Starting shooting guard this, question marks at center that. Roles, family, culture, defensive ranks, 30 threes.
There were plenty of storylines heading into the regular season for the Phoenix Suns, but T.J. Warren’s potential first full season of playing time one of them was not.
Warren, the No. 14 pick in 2014, played in only 87 games for his first two seasons. Year one was a result of the rookie trying to find a role on the team, while year two included a promising start to a potential breakout season before Warren required a season-ending foot surgery.
The 23-year-old is an excellent example of how hard work can pay off for players who may not jump the highest or be the fastest at the draft combine. A quick look at his college highlights gives a lasting impression of how much Warren has grown moving around the court. He now moves at least a step or two quicker, is much stronger, has a tighter handle and has improved his vertical a good amount.
Now in his third season under NBA development, Warren has shown off those improvements early in the season to the tune of a 30-point showcase in Oklahoma City and another 26 points against the Warriors when he was primarily matched up against either Draymond Green or Kevin Durant, two of the premier defenders at small forward in the NBA.
Through five games, he’s averaging 22.4 points on 51 percent shooting.
When Warren was drafted, there weren’t many doubts about his scoring ability. The consensus was that he would be able to use his phenomenal touch around 16 feet and in to score in the halfcourt while being remarkably efficient. For his NBA career, Warren is shooting an unbelievable 51 percent, an incredible feat for a perimeter-oriented player.
This has translated well to the pro level and is a part of Warren’s game that shined through in those two performances.
Combining this part of his game with a couple of other signature attributes turned Warren into a lottery pick.
With the developments athletically, Warren has become an even better finisher around the rim and is seemingly automatic in transition.
He’s a smart player who works his tail off on the offensive glass, resulting in some nice back cuts and extra points to pad his tally.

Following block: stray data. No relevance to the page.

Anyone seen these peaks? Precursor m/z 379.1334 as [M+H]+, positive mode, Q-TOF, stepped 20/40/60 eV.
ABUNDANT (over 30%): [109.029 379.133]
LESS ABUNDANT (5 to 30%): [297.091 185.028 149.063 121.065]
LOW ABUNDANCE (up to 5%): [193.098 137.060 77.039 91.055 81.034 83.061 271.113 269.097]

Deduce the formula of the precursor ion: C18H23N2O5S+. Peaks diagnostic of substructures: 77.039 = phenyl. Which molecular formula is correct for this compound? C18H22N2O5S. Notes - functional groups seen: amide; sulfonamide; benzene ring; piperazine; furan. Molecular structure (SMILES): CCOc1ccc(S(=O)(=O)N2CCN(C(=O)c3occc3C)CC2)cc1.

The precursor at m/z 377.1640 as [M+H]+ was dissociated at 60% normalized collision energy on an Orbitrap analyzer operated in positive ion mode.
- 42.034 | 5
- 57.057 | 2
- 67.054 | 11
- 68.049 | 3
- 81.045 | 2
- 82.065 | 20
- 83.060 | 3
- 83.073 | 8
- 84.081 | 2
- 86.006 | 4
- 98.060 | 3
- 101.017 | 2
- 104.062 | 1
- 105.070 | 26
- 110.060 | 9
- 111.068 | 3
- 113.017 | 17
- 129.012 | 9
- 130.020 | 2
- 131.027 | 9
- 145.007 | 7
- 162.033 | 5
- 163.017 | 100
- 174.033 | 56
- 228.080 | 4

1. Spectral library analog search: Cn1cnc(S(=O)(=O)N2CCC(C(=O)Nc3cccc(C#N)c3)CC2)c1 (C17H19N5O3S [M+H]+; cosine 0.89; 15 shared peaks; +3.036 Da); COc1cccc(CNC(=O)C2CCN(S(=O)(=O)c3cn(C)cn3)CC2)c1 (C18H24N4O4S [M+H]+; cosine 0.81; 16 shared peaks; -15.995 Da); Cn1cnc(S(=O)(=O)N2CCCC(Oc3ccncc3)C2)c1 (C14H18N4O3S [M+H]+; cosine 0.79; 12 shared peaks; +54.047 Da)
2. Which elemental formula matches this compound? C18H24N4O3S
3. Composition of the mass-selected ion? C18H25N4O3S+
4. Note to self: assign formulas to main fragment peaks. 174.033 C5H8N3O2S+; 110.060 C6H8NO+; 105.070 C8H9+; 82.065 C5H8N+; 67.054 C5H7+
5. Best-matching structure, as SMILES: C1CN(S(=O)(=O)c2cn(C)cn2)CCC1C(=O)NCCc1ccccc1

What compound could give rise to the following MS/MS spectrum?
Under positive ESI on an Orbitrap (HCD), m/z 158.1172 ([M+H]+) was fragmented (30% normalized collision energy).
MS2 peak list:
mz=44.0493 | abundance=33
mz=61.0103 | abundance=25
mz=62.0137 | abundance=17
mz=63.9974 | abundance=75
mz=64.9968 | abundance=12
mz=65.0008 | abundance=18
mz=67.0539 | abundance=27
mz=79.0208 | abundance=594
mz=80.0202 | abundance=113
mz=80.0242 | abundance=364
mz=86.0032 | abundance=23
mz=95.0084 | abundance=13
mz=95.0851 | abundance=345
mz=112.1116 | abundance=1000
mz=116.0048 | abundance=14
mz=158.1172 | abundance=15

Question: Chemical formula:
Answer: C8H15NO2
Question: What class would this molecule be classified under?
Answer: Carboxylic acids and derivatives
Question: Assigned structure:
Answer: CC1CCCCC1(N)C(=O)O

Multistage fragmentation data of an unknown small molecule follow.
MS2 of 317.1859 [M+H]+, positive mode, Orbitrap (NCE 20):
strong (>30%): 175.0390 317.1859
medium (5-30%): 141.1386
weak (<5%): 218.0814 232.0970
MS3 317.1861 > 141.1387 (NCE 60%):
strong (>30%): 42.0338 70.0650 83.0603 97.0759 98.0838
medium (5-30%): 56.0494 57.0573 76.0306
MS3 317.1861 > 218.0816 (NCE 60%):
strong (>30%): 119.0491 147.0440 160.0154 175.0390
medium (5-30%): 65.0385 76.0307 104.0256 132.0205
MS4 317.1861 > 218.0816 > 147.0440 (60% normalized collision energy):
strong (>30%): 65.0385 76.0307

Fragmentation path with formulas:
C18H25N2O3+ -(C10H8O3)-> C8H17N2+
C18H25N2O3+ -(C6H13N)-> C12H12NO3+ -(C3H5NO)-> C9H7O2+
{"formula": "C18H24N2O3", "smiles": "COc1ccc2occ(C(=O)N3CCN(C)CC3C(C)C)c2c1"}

The concern was what he would do outside of the midrange on both ends of the floor.
Despite having the consistency in efficiency, Warren couldn’t shoot from deep in college. With a motion to this shot that was a mix between jerky and mechanical, Warren shot 27 percent on 116 attempts in his sophomore year at North Carolina State.
The end goal for Warren was to be a somewhat reliable bet on wide-open corner threes, similar to what P.J. Tucker has done in the past couple of years.
In his 47 games last season, Warren shot 40 percent on 1.5 attempts per game. Even with some regression to the mean in a full season, that’s tremendous progress from his initial scouting report.
What Warren has shown this season, however, is that when he’s in rhythm, his precision in the midrange area can extend further out.
The difference in how smooth the jumper looks three years later is night and day. Warren doesn’t look uncomfortable in the slightest in catch-and-shoot situations and pull-ups, transitioning the rhythm in his normal offensive game to his deeper jumpers.
That’s an extremely dangerous element he’s added if it shows consistency over the course of this season, because it will set up even more drives and finishes in the midrange area.
While his quickness is up, Warren still has a ways to go as a defender. Some of his relentless traits on offense would seemingly translate to someone who competes defensively, but that wasn’t the case in his first two seasons.
At times this season, the energy is there, and when the team defense is on point, he can force some bad looks.
That’s crucial when he’s starting with Devin Booker, who struggles far more than Warren on that end. If he plays like this throughout the season on the ball, that’s significant progress.
Other times, though, we’ve seen holes in Warren’s focus.
When it comes to playing time, living with mistakes like the above might lose a player a rotation spot — or even a roster spot in the case of Archie Goodwin, who is very one-dimensional on the offensive end. That’s far from the case for Warren, who is looking like one of the best offensive players on the team and trending towards becoming an all-around scoring machine.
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